I love to bring attention to local historical sites in my novels, and in book 3 of the Ridgely Rails Legacy, there is a brief scene where Gloria takes her camera to photograph the Wye Oak in 1947. From 1941 until it's demise in 2002, the Wye Oak was the largest white oak in the United States. In 1939, the Maryland General Assembly purchased the tree and established the Wye Oak State Park.
The Wye Oak was believed to be over 460 years old at the time of its destruction during a severe thunderstorm on June 6, 2002. It measured 31 feet 10 inches (970 cm) in circumference of the trunk at breast height, 96 feet (29 m) high, with a crown spread of 119 feet (36 m). It is believed that the acorn that became the oak germinated around the year 1540. The Wye Oak was still bearing a maturing crop of acorns when it was toppled.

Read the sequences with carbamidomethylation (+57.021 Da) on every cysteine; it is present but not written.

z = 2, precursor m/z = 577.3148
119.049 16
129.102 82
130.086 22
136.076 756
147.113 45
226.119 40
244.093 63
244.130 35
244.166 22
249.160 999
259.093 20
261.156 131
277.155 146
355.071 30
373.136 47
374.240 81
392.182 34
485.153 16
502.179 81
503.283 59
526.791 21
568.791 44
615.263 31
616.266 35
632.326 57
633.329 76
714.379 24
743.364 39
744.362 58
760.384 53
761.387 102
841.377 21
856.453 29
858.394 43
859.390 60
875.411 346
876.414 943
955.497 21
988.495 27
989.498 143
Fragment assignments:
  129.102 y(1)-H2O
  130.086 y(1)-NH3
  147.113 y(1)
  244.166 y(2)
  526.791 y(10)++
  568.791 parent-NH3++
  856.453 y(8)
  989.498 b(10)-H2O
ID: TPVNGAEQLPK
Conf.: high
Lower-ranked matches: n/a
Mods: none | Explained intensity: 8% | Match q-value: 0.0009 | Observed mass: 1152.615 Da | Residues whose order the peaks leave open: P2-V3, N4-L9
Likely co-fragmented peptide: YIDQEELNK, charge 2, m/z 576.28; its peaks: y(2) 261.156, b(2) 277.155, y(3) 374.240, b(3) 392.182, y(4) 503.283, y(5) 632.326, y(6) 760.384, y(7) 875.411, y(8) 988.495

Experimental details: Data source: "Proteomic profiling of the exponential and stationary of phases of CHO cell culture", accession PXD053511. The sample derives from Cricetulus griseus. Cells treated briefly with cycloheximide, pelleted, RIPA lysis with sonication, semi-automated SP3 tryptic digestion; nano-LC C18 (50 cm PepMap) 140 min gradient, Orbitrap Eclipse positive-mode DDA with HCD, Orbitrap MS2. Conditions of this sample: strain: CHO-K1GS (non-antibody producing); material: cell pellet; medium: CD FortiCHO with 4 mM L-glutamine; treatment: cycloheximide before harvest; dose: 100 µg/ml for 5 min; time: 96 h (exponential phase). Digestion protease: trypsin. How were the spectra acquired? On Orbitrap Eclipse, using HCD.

You can take a look at the clone of the Wye Oak and visit the Old Wye Mill, a preserved gristmill in Wye Mills, Maryland, that is the oldest continuously operated water powered grist mill in the United States. Founded in 1682, the has a long and fascinating history and is listed on the National Register of Historic Places. During the Revolutionary War, the Mill was called upon to provide flour for George Washington's troops.